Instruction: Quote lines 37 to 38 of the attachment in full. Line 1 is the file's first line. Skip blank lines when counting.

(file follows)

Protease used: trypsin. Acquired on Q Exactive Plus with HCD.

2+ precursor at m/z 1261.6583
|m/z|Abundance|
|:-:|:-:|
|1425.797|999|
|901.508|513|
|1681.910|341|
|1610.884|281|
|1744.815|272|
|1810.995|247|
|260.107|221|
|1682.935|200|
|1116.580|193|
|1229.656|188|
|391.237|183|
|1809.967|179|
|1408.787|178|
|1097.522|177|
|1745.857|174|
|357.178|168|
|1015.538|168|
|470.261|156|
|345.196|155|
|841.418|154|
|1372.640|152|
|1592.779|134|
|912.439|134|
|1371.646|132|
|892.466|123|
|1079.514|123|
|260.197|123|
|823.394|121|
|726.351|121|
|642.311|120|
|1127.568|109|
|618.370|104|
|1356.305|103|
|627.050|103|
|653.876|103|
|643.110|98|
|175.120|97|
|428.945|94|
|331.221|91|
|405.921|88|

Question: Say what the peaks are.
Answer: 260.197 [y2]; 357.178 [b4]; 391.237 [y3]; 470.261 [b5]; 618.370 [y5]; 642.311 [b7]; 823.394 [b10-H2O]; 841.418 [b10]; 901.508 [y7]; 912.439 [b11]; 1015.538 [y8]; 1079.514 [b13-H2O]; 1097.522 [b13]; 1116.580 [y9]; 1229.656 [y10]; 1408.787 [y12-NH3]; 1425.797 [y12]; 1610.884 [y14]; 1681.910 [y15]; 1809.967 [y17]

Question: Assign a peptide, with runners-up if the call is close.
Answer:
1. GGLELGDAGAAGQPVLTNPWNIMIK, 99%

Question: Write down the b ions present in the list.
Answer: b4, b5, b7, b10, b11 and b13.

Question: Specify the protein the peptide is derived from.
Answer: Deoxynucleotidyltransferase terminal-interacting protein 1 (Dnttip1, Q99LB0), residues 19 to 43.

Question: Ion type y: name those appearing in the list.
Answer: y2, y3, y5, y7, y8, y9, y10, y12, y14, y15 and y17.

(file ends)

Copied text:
|1356.305|103|
|627.050|103|